transpersonal living thinking and living beyond the self

Liberation Through Loneliness

By Jessica Thomas

Who am I? What is the essence of life? Where do I come from? What is life’s greatest architect? What does humankind ultimately experience?

Throughout history societies and individuals have confronted these existential questions, attempting to answer them through many different belief systems and schools of thought. Indeed, facing such questions has imbued our culture with meaning and helped individuals find purpose. We have constructed reality around these values and beliefs.

Until one grasps existential themes such as death, loneliness, choice, responsibility and freedom, one cannot move forward in authenticity. The existential philosopher, Sartre, suggested that the individual always chooses with full awareness, that nothing determines our choices for us. Within this freedom of choice lies the subjective nature of truth (Odesanmi, 2008). Seen in this light, loneliness can be a necessary condition for growth and a process which reveals our individuality.

According to Existentialism, we are free within. We create value by affirming worth. Because value is inner and the inner is each person’s own, we are not bound by the objective world (Sire, 2009). Sartre wrote, “At first he is nothing. Only afterwards will he be something, and he himself will have made him what he will be.”

Existentialism comes from the perspective that humans are completely free and through this freedom we create meaning, make choices and take responsibility for our own actions. Sartre also suggested that the consciousness of freedom can be painful and that we most often try to avoid it through self deception (Odesanmi, 2008). In such cases, the ego remains in control of one’s consciousness in order to protect the self, thus causing deception and complacency.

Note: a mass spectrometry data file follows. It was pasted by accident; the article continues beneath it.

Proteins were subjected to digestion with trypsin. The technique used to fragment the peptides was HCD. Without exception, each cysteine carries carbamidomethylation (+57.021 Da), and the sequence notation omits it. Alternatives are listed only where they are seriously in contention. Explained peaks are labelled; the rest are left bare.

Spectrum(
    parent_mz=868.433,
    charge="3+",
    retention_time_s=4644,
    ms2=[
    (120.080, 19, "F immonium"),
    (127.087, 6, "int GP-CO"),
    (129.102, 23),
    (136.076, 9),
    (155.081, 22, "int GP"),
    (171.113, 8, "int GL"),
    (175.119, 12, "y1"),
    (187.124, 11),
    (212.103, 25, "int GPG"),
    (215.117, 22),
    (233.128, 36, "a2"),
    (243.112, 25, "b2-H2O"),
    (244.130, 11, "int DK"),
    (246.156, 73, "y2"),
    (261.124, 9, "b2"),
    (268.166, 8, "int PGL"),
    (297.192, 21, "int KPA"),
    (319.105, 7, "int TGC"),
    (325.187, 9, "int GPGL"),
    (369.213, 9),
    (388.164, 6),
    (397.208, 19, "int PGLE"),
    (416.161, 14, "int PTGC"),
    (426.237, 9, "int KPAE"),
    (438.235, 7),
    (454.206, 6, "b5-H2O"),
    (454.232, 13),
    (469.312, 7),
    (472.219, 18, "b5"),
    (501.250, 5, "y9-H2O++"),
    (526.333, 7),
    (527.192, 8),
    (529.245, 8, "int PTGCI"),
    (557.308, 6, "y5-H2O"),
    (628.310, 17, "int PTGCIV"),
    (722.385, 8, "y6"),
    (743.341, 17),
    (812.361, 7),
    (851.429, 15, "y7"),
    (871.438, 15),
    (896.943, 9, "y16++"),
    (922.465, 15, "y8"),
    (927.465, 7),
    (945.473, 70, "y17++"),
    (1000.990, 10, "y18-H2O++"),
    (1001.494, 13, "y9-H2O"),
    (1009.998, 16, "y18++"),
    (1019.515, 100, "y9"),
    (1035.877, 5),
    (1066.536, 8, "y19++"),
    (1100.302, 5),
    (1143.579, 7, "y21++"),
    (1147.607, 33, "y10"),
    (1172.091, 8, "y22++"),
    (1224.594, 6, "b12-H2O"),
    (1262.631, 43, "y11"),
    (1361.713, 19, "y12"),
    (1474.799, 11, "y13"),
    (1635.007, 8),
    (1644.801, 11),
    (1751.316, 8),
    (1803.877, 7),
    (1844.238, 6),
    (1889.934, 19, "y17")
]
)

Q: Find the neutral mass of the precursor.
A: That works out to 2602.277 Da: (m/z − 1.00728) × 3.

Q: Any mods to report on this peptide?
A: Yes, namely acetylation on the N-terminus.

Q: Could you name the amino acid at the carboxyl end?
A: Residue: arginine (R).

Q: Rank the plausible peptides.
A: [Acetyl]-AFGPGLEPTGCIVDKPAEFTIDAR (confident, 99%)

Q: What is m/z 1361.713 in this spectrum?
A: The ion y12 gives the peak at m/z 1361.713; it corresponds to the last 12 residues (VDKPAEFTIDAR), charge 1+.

To avoid freedom and subjective truth is to choose to live in the confines of social convention and attachments. The confrontation with self, on the other hand, is a way of being in the world and becoming aware of impermanence, also known as existential loneliness. According to ancient Indian culture, this confrontation with self can manifest freedom and liberation from defensive automatisms, creating self-determined thoughts, feelings and actions (Kuppuswamy, 1993).

However confronting the self is not a process free of anguish, anxiety or disappointment. Rather, it is a compilation of all human sorrow paired with self determination and fear. When we meet such anxiety constructively, we can accept it as a life stimulant, an integral part of growth and creative expression (Taylor, 1999).  The self is something that evolves and grows, achieved through the building up of pain and labor (Kuppuswamy, 1993). Human sorrow is an emotion that can reflect a person’s internal process. In most cases it surfaces through disharmony and lack of meaning in ones existence. Existential loneliness is, therefore, the antecedent in the search for harmony. Sorrow provokes a sense of self-determination that fuels a drive toward the desire to overcome.

Sorrow and self-determination can transpire through a plethora of social nuances. For instance, the Sudic Ideal, an Afrocentric idea, emphasizes harmony. To become human one must seek harmony in the midst of others, while understanding that one does not go outside the self for external powers. Rather, the powers adhere within the self as an extension of those who have gone before (Asante, 1984). In the context of the Sudic Ideal, the quest for harmony is an internal journey accompanied by the external world. Such a mode of understanding does not undermine the human experience, but considers it in relation with the human experience. Herein lies the personal and transpersonal nature of self, both as “I” and “Thou.”